The age-old question of how much dog food should I feed my dog is actually both rather simple and complicated. What you need to understand to start out is that just like each person has a different metabolism and activity level – dogs are similar. With the added complexity that dogs also come in a…Keep reading
Evaluating the Company: Quality Control, Formulation, Feeding Trials
After you have found several foods that are appropriate for your dog’s needs, now it is time to “interview” the companies and brands to see which one is the best choice for your pet. Basically what this involves is asking the company a series of questions about their products, then evaluating their answers and comparing them against each other.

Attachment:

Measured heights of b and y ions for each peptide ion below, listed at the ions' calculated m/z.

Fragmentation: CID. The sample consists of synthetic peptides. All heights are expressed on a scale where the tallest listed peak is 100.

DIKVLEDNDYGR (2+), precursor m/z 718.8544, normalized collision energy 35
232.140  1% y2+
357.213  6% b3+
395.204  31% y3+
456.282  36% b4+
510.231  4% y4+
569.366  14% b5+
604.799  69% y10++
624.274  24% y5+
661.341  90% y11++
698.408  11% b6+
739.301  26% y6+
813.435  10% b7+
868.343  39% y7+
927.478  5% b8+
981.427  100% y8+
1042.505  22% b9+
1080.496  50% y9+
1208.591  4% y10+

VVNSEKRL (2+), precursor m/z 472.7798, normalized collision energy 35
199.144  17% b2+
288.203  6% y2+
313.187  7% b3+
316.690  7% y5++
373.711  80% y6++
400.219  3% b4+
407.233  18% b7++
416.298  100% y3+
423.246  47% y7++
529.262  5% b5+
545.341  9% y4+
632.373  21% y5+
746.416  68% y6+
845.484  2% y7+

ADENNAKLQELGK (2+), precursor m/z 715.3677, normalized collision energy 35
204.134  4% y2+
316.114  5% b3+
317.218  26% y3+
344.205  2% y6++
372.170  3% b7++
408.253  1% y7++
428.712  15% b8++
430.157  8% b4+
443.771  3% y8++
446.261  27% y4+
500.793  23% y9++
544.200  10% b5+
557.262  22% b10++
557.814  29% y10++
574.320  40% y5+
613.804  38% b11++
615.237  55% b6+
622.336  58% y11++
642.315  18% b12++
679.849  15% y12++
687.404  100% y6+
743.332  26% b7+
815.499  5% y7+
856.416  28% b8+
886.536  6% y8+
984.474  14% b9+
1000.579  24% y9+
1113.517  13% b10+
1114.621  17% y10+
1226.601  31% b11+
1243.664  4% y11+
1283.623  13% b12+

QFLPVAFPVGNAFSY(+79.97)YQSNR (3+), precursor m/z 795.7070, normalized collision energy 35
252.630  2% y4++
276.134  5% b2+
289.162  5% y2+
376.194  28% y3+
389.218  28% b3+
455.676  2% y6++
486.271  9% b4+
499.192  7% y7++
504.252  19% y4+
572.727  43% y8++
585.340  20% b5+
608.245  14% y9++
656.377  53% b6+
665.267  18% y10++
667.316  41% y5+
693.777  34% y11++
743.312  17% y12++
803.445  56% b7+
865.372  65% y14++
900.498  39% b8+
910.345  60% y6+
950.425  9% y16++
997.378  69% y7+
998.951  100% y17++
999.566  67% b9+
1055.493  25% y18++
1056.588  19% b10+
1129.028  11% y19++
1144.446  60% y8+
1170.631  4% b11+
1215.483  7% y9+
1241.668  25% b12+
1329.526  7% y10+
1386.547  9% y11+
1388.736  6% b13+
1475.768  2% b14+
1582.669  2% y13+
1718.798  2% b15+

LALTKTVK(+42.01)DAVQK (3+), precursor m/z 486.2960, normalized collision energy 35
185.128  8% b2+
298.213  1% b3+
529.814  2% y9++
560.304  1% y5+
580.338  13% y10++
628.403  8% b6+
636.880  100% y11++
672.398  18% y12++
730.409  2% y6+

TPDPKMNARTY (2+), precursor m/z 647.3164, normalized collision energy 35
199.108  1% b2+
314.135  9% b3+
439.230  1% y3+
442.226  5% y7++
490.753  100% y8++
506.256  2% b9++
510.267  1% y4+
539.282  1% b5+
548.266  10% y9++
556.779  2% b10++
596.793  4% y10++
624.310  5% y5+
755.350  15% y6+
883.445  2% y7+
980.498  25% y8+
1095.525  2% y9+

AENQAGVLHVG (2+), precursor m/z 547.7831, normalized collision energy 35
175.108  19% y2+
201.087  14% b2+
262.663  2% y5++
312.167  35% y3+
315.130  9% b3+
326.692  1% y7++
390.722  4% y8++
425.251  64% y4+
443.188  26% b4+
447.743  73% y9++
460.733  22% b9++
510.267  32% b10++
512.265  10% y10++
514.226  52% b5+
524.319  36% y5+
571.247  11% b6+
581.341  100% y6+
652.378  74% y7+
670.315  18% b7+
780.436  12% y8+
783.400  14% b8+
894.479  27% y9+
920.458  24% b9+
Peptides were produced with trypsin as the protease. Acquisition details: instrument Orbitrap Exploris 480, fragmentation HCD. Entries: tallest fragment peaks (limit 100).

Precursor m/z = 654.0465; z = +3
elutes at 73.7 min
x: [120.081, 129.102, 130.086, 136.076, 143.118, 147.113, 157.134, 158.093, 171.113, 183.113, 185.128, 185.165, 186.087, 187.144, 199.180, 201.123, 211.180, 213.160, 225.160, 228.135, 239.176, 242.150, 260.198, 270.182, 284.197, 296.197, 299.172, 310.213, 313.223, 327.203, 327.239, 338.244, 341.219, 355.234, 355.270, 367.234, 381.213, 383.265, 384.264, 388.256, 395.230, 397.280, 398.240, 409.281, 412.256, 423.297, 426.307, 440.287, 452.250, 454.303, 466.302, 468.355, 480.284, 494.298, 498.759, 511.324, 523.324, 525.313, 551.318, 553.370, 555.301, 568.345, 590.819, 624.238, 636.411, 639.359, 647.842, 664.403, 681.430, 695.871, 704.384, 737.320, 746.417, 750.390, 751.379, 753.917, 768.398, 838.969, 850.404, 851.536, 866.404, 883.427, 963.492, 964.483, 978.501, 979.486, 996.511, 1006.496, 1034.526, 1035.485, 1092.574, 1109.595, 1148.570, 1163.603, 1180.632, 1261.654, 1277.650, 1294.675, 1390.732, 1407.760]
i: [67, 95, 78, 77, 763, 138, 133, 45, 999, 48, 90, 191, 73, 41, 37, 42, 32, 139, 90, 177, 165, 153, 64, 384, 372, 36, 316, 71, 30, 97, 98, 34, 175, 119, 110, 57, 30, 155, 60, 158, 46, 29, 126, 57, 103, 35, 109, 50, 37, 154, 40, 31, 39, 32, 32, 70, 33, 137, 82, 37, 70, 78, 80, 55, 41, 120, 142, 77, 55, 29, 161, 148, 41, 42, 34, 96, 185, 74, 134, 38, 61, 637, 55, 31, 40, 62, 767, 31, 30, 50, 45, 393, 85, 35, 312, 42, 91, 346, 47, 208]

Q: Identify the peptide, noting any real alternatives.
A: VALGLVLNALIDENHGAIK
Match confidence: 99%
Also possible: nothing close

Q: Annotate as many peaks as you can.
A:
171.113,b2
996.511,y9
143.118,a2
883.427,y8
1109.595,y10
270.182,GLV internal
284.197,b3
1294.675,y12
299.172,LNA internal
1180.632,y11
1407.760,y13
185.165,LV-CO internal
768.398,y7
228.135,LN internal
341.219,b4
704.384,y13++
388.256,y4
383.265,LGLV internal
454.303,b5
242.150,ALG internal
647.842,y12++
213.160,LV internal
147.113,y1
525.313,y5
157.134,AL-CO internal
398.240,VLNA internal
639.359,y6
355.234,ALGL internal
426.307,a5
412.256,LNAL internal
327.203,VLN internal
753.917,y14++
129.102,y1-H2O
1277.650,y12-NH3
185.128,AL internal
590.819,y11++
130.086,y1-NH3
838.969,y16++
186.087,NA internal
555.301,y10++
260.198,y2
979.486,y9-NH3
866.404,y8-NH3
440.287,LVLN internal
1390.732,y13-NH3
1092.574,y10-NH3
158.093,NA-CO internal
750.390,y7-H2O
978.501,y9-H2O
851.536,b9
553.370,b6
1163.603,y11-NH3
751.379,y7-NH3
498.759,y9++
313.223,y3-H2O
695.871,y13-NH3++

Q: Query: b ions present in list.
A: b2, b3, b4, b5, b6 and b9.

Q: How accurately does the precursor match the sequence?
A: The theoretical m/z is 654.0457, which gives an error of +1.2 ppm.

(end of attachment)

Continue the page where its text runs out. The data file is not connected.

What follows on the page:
Before you run to the pet store to purchase your dog’s next food it’s important for you to realize that the pet food bag gives you very limited information about the actual quality and safety of the food. A pet food label can give you some information about the general composition, the ingredients within…Keep reading
There are many different ways that a company might test food to make sure that it meets nutrient adequacy. The first of which is simply testing the food to check that it meets AAFCO nutrient standards by laboratory analysis, another is by feeding the foods to staff dogs and monitoring their health. Both of…Keep reading
You should know that the term “Animal Nutritionist” doesn’t actually mean that much. The term is not protected, and anyone with an interest in nutrition for animals can call themselves an “Animal Nutritionist”. Generally speaking though, most job positions require a bachelors in a related field – such as Biology, Animal Science, Animal Nutrition,…Keep reading